Advent: Week 1
Today is the first Sunday of Advent. Contrary to popular thought, it is not a countdown to Christmas. Advent is a time dedicated to waiting. It is, as author Timothy Paul Jones writes, “(It is) the proclamation of the sufficiency of Christ through the discipline of waiting.” Most of us would agree waiting is definitely a discipline. I, like many, have fallen into the trap and lie of busyness, chaos, and hectic schedules. Hence, I, like many, do not like the words “anticipate,” “patience,” and “wait.” But this is what Advent is all about. It involves slowing pace… waiting… preparing… and anticipating. This morning I would like to invite you to join me during this season of Advent learning or re-learning the discipline of pause and patience. Join me in preparation and anticipation for the coming King Jesus. May it be a time to celebrate and declare that God Himself has come to the world in the flesh, He dwelt among us, and He showed us the way to the Kingdom. Let us prepare for and anticipate His return in full glory to establish His Kingdom here on earth for all eternity.
So, what is Advent? I am glad you asked… The word “advent” is taken from the Latin word Adventus which means arrival or coming. It is the Latin translation of the Greek word parousia, which the New Testament most often points to Jesus’ second coming (advent). It is believed that Advent started sometime around or after the 4th century. It was originally observed as a time of preparation for Epiphany (also known as Three Kings Day) which is a celebration and observance of the visitation from the Magi and the baptism of Jesus. Thus, Epiphany is a time new Christians were baptized and received into the faith. It was during this time the early church instituted a 40-day period of fasting and repentance.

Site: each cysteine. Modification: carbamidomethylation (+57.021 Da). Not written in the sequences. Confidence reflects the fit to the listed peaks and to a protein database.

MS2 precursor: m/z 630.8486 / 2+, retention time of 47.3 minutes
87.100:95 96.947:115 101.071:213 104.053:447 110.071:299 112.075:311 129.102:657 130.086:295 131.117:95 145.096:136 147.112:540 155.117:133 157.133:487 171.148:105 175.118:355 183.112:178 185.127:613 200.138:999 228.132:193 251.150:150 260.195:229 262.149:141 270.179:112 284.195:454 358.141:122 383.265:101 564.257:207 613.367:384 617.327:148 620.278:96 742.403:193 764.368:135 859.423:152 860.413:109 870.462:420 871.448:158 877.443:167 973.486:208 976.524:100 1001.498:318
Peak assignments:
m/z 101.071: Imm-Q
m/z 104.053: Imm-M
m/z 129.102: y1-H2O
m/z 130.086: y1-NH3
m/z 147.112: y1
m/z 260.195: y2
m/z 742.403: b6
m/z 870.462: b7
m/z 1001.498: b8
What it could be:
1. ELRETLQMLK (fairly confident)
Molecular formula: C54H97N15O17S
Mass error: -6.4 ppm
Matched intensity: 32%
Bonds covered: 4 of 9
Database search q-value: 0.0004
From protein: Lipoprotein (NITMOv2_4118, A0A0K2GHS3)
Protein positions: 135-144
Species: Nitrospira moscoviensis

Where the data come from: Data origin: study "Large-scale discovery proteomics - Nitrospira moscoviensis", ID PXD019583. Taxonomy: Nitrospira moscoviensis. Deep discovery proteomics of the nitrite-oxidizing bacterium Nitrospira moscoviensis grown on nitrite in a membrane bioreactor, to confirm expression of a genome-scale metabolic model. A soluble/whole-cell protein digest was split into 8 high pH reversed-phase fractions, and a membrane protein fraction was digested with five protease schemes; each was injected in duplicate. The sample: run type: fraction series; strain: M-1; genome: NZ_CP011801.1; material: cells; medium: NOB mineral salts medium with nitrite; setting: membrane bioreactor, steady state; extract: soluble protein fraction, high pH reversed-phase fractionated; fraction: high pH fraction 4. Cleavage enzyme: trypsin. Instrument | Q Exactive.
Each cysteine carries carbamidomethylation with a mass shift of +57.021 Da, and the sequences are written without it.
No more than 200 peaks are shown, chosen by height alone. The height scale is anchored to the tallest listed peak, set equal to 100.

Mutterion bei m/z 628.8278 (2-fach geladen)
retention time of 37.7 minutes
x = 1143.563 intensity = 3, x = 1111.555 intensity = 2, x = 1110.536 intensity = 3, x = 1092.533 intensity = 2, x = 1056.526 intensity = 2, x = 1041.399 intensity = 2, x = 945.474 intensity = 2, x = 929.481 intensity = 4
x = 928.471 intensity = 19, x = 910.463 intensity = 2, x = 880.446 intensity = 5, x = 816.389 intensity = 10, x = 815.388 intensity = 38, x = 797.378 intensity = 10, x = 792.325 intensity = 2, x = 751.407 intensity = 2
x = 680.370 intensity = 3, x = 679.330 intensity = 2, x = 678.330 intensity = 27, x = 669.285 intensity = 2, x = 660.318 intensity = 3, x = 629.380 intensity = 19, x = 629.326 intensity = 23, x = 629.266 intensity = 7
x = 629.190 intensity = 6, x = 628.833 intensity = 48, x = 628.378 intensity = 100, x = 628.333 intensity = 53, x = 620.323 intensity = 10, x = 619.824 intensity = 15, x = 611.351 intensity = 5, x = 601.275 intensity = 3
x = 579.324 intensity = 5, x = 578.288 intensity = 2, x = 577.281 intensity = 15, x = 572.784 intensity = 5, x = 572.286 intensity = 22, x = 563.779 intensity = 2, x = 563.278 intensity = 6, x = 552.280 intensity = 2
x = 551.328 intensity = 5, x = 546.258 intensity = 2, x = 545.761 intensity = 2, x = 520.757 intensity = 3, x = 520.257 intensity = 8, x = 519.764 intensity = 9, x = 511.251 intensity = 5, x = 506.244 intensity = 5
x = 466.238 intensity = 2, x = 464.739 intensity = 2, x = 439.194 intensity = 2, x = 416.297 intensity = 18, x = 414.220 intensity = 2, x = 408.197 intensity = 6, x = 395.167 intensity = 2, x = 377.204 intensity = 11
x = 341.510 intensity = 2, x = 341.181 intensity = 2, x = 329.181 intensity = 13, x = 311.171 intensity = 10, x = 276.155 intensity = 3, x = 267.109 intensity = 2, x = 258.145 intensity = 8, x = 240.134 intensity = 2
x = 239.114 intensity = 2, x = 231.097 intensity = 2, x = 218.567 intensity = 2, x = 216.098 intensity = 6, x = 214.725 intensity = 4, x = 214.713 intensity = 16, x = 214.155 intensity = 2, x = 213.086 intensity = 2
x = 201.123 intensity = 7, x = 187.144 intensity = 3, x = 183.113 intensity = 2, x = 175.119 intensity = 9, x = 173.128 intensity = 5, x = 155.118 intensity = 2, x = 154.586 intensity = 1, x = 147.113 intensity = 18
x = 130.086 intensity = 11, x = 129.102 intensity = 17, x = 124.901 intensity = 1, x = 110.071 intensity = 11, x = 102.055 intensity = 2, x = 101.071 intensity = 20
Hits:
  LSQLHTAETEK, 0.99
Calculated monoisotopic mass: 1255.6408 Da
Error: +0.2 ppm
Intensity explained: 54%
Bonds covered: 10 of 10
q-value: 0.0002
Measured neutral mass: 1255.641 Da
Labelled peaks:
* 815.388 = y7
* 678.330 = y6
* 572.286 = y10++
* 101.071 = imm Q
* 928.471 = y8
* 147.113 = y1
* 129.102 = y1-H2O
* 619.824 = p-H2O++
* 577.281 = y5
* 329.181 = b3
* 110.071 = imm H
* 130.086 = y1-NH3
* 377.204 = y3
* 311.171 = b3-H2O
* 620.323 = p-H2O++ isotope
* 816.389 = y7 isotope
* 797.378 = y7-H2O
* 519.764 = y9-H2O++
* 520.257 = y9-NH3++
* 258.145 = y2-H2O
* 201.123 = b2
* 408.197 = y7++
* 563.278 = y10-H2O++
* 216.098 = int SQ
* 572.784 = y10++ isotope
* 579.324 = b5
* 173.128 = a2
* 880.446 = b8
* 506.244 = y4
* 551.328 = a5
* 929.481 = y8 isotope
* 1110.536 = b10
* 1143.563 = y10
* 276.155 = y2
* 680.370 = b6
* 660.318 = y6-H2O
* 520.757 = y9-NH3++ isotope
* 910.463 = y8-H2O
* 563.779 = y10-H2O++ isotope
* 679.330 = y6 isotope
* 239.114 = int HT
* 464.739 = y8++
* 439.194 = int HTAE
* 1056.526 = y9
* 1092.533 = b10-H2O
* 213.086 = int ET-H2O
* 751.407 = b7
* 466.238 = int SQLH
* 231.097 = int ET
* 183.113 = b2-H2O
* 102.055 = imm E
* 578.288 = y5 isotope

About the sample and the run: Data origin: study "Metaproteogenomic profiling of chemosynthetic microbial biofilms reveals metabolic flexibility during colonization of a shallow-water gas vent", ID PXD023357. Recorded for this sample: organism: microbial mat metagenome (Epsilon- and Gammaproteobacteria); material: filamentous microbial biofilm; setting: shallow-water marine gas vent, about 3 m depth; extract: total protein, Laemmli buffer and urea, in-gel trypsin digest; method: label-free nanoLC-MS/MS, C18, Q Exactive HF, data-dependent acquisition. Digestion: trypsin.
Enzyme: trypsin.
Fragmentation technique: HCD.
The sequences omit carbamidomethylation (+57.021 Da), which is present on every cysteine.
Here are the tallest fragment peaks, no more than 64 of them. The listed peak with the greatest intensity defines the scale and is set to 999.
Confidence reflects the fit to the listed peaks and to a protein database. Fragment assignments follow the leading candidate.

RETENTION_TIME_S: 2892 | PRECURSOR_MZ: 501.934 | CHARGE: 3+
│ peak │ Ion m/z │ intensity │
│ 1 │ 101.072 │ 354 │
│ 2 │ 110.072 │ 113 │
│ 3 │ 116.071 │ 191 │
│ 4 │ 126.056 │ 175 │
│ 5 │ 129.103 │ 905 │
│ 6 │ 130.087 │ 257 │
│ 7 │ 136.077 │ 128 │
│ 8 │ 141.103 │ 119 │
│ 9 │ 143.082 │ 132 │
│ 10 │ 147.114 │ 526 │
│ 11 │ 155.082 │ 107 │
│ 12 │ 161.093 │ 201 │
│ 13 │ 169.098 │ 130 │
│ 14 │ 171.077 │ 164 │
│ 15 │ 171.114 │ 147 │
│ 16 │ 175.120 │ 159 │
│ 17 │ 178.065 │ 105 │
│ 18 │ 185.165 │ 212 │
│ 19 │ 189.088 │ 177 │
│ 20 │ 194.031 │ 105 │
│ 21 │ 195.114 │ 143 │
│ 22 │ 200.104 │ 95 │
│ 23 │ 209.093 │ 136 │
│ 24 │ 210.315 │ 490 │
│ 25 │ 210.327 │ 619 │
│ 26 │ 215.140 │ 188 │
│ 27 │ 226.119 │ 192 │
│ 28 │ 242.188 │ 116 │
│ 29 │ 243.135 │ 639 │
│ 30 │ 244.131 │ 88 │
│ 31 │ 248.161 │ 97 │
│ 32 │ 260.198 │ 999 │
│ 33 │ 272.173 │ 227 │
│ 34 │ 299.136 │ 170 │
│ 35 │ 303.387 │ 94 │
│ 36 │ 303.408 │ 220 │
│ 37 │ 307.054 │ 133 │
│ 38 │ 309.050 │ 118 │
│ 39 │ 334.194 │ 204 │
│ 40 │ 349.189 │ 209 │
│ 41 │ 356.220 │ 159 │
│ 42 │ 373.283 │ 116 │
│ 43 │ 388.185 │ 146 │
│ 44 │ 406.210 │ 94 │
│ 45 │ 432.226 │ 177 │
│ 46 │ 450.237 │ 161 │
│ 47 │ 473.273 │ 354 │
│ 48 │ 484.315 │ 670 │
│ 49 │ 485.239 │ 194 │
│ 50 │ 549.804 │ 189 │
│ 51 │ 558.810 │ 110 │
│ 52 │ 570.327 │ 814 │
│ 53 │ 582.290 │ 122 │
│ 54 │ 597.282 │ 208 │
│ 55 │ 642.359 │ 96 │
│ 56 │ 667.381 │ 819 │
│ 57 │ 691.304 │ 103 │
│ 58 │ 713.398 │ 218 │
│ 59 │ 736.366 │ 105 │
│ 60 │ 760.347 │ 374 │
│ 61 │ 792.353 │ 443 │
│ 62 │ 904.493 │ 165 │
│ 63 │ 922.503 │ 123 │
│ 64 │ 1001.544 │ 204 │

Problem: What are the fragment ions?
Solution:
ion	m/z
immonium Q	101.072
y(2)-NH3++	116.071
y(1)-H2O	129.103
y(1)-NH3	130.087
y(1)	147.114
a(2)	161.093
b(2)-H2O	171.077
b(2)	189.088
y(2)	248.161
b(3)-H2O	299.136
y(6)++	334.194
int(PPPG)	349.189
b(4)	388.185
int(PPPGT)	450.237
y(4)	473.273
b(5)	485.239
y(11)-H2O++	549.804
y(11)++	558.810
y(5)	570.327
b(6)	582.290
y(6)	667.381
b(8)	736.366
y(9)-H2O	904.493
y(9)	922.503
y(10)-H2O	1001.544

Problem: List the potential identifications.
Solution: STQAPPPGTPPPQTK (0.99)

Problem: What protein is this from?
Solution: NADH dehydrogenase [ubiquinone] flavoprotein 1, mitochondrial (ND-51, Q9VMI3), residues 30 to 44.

Advent was not a celebration of the first coming of the Christ-child, but rather, a time of anticipation and preparation for the Second Coming of Christ. By the 8th Century, the church adopted what western Christianity today observes as Advent. From that point on Advent has become the celebration of the Christ’s birth in Bethlehem, the anticipation of his second advent, and the remembering his presence (dwelling) among believer through the Holy Spirit.
Everything about Christ’s first advent points us to humility and in the same manner it is a celebration of our humble Savior reigning as the sovereign King of all Creation. We see in the birth, life, death, resurrection, and ascension of Jesus that even though he is the King of all he lived a life of a servitude and humility. One would think that when God himself came to this earth it would have been a magnificent spectacle as He sets up his Kingdom, establishes his authority, seeks to straighten humanity out from corrupt humanity, and set things on a right course. But that is not what or how it happened.
Jesus was called to be great, and he is called the Son of the Most-High, who will receive the throne of David, reign over all of Israel, and there will be no end to His kingdom. But, before we can recognize Him as the Prince of peace and King of Kings, we must recognize that He came and dwelt among us, He was God in human flesh who lived a life of humility in obedience to the father and pointed all to the pathway of the Kingdom of God. In order for us to recognize this, it is important to go back to the beginning.
John 1:1 - 18
Vs 1 – 3: “In the beginning the Word already existed. The Word was with God, and the Word was God.” Since the beginning of time the Word (Jesus) was present with the Father. There has not been a time when the Word did not exist. We read later that the Word is Jesus, and he is eternal, He was not created, and He has always been. The Word (Jesus) was with God… this does not mean he was in close proximity, but he was in an intimate personal relationship with the Father. He was one with the Father. Not only was the Word with God but the Word was also the very essence of God Himself. I like the way The New English Translation reads, “In the beginning was the Word, and the Word was with God, and the Word was fully God.
Vs 4 - 5: The Word gives life… Jesus didn’t just possess life; he is the source of life… He is the source of the physical and the spiritual life. He is the Creator of all physical life and through his death, resurrection, and ascension He is the source of Spiritual life to all who believe.